What is your highest ideal? What code do you live by? We all know that these differ from person to person. Artists, scientists, social activists, farmers, executives, and athletes are guided by very different ideals. Nonetheless for hundreds of years philosophers have sought a single, overriding ideal that should guide everyone, always, everywhere, and after centuries of debate we’re no closer to an answer. In
How Should We Live?, John Kekes offers a refreshing alternative, one in which we eschew absolute ideals and instead consider our lives as they really are, day by day, subject to countless vicissitudes and unforeseen obstacles.
Kekes argues that ideal theories are abstractions from the realities of everyday life and its problems. The well-known arenas where absolute ideals conflict—dramatic moral controversies about complex problems involved in abortion, euthanasia, plea bargaining, privacy, and other hotly debated topics—should not be the primary concerns of moral thinking. Instead, he focuses on the simpler problems of ordinary lives in ordinary circumstances. In each chapter he presents the conflicts that a real person—a schoolteacher, lawyer, father, or nurse, for example—is likely to face. He then uses their situations to shed light on the mundane issues we all must deal with in everyday life, such as how we use our limited time, energy, or money; how we balance short- and long-term satisfactions; how we deal with conflicting loyalties; how we control our emotions; how we deal with people we dislike; and so on. Along the way he engages some of our most important theorists, including Donald Davidson, Thomas Nagel, Christine Korsgaard, Harry Frankfurt, Charles Taylor, Alasdair MacIntyre, and Bernard Williams, ultimately showing that no ideal—whether autonomy, love, duty, happiness, or truthfulness—trumps any other. No single ideal can always guide how we overcome the many different problems that stand in the way of living as we should. Rather than rejecting such ideals,
How Should We Live? offers a way of balancing them by a practical and pluralistic approach—rather than a theory—that helps us cope with our problems and come closer to what our lives should be.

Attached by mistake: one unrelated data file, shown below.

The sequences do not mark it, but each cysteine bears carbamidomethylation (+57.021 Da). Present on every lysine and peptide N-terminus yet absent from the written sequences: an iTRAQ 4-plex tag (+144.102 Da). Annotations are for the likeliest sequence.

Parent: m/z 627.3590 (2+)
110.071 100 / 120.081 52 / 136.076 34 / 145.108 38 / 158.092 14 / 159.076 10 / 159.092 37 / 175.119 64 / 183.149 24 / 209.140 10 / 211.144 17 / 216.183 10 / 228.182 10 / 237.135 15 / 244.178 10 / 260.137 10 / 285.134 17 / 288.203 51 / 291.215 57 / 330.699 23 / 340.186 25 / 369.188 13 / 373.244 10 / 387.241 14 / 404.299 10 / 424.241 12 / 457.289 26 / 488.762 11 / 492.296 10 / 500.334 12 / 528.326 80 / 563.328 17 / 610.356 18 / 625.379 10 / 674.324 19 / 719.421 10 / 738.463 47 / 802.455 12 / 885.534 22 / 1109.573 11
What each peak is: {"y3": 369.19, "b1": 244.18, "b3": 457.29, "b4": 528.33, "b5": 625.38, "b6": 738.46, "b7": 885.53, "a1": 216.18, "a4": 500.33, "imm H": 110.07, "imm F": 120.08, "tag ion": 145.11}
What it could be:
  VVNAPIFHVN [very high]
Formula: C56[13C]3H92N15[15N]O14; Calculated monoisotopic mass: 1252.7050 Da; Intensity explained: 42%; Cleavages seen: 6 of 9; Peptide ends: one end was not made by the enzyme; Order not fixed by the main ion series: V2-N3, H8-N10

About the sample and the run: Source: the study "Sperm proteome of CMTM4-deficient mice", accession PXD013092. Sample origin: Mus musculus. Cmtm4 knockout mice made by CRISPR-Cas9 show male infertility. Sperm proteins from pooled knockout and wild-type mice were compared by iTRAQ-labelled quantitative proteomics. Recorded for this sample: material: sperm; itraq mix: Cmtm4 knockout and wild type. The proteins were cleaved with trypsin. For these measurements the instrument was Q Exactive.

John Kekes is professor emeritus of philosophy at the University at Albany, State University of New York and research professor at Union College. He is the author of many books, most recently
The Human Condition,
Enjoyment: The Moral Significance of Styles of Life, and
The Enlargement of Life: Moral Imagination at Work.
“Innumerable horrors, especially of the last century, can be traced to the frame of mind that is willing to sacrifice everything for an ideal. Kekes takes apart the claims that are made in favor of different ideals and demonstrates that ideals cannot tell us what to do, since it is the
evaluationof our conflicting beliefs, emotions, and motives that matters—and appealing to a single, overriding ideal does little to aid in this evaluation. This is a work of sound, extensive, and thorough scholarship.”
— Ann Hartle, Emory University
“A highly original, sober, andforcefully argued book that takes on the major question that confronts all of us. It offers realistic alternatives to both moral absolutism and moral relativism. Focused on thevariety of inevitable conflicts human beings experience, Kekes suggests ways to cope with them without expecting to eliminate them altogether. Central to the book is a persuasive critique of ‘ideal theories,’ which claim that it is possible to leada moral and meaningful life free of conflicts. This is an especially enlightening study for Americans inclined to believe that all conflicts can be resolved by people of goodwill and that all important human aspirations and values can be reconciled.”
— Paul Hollander, University of Massachusetts, Amherst, author of Extravagant Expectations
“Practical intelligence is contextual, flexible, attuned to myriad conflicting goods, and pluralistic in spirit. Nearly all contemporary theories about good lives formally acknowledge these complexities. In fact, as Kekes argues incisively, many famous theories still contain implausible and dangerous commitments to universal overriding ideals. He returns us to the richness of practical approaches to practical dilemmas. A provocative and wise book.”
— Mike W. Martin, Chapman University, author of Happiness and the Good Life
“Readers of Kekes’s impressive and prolific philosophical output of recent years will find many of his familiar virtues manifest in this latest offering. The writing is lucid, careful, tenacious, and always accessible, and if there is a certain dryness of tone, the author endeavors to temper this by providing schematic ‘real life’ examples (the School Teacher, the Father, the Nurse, the Civil Servant, the Betrayed Woman) in an attempt to make his arguments more vivid. The book’s overall message is a kind of hymn to ground floor, practical reason, which allows us to ‘live reasonably in the context of civilized societies in a plurality of ways.’”